Engineering Biology (EngBio) provides us with the opportunity to step away from traditional methods and provide innovative solutions for challenges brought by climate change and the associated impact areas, like food availability and the need for sustainable feedstocks.
EngBio applies engineering principles to biology and enables us to build and manufacture novel biological systems and products. Together with Industrial Biotechnology, the two sectors are the driving force behind achieving UK’s ambitious goal of doubling the BioEconomy by 2030. We are also working closely with the Engineering Biology Leadership Council and UKRI to ensure the UK is a world leader in Engineering Biology.
KTN work across the EngBio innovation pipeline, enabling the translation of engineering biology into commercial outputs. We highlight industry contacts, researchers and relevant stakeholders that can help you explore novel bio-based solutions.
Engineering Biology Collaborative Research and Development Round 1
Opens: 30/01/2023 Closes: 29/03/2023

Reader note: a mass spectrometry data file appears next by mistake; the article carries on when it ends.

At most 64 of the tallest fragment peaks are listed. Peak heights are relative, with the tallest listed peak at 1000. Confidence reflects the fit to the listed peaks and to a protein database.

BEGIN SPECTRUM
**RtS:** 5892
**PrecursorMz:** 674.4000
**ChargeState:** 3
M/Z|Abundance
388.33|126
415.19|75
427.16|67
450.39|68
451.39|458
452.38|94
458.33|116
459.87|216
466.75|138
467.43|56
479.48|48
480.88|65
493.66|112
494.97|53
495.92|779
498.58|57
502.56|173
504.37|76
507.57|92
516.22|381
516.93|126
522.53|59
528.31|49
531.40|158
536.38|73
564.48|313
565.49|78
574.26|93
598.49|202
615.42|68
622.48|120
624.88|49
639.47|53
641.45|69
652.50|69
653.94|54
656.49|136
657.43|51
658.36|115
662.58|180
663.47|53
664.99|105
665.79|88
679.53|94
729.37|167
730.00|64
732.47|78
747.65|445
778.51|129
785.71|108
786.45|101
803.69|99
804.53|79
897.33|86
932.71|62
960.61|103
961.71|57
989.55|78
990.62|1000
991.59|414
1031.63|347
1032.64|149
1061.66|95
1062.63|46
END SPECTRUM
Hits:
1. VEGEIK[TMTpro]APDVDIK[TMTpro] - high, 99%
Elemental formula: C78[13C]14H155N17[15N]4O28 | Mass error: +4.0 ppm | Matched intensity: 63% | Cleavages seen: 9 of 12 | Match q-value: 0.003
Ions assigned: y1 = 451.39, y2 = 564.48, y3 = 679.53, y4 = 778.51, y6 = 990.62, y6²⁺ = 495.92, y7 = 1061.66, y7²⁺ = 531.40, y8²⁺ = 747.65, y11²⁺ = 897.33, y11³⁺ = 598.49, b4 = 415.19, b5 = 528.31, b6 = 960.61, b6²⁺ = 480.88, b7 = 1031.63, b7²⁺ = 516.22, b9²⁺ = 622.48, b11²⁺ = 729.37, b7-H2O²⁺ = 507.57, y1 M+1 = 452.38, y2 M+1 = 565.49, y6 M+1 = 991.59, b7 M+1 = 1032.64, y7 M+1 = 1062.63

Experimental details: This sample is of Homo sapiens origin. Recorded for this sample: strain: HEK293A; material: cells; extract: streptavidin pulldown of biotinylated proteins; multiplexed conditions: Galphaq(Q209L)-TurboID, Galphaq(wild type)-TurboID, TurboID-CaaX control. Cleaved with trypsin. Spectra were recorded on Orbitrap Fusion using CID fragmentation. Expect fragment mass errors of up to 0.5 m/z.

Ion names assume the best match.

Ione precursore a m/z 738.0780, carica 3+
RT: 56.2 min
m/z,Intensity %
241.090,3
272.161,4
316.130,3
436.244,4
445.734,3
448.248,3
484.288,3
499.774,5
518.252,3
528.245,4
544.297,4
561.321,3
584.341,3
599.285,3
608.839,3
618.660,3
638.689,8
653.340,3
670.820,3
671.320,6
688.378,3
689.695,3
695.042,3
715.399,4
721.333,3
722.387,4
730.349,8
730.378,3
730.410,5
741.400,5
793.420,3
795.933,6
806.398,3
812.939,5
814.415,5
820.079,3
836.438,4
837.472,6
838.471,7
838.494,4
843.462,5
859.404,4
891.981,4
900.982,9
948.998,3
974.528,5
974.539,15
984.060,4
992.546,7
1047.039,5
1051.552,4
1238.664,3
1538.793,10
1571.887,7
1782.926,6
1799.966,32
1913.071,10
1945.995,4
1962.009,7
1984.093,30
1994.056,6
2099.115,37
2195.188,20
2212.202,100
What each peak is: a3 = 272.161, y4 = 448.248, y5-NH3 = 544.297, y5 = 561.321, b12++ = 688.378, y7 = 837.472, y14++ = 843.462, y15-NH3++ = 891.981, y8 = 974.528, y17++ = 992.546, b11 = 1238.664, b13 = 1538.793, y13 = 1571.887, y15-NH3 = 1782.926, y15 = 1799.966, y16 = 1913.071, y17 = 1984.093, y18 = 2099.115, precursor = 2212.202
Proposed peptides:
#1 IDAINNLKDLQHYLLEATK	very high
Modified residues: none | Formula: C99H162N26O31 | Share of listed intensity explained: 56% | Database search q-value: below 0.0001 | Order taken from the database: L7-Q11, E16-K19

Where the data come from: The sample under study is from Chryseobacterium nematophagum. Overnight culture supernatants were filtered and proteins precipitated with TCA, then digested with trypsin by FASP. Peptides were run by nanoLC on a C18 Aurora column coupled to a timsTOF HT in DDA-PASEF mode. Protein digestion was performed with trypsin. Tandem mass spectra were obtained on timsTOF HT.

Apply for a share of up to £7m to develop Engineering Biology technologies, processes, products and services, or apply Engineering Biology to societal challenges.
Sustainable bio-based materials and manufacture: CR&D
Opens: 07/03/2023 Closes: 03/05/2023
UK registered organisations can apply for a share of up to £12 million for collaborative research and development. This is to develop step-change improvements to sustainable biomanufacturing in the UK.
Novel, low-emission food production systems: feasibility studies and industrial research
Opens: 18/01/2023 Closes: 19/04/2023
Apply for a share of up to £16m to deliver resource efficient, low-emission food production systems, including alternative proteins and Total Controlled Environment Agriculture (TCEA).
Innovate UK KTN Launches Phage Innovation Network
Innovate UK KTN’s Phage Innovation Network will be instrumental in driving innovation in the regulation and development of PBTs for applications across multiple sectors.
Forgotten Foods UK Research Expertise and Capabilities Database
Forgotten foods describe crops that haven’t attracted sufficient research, development, and commercial attention.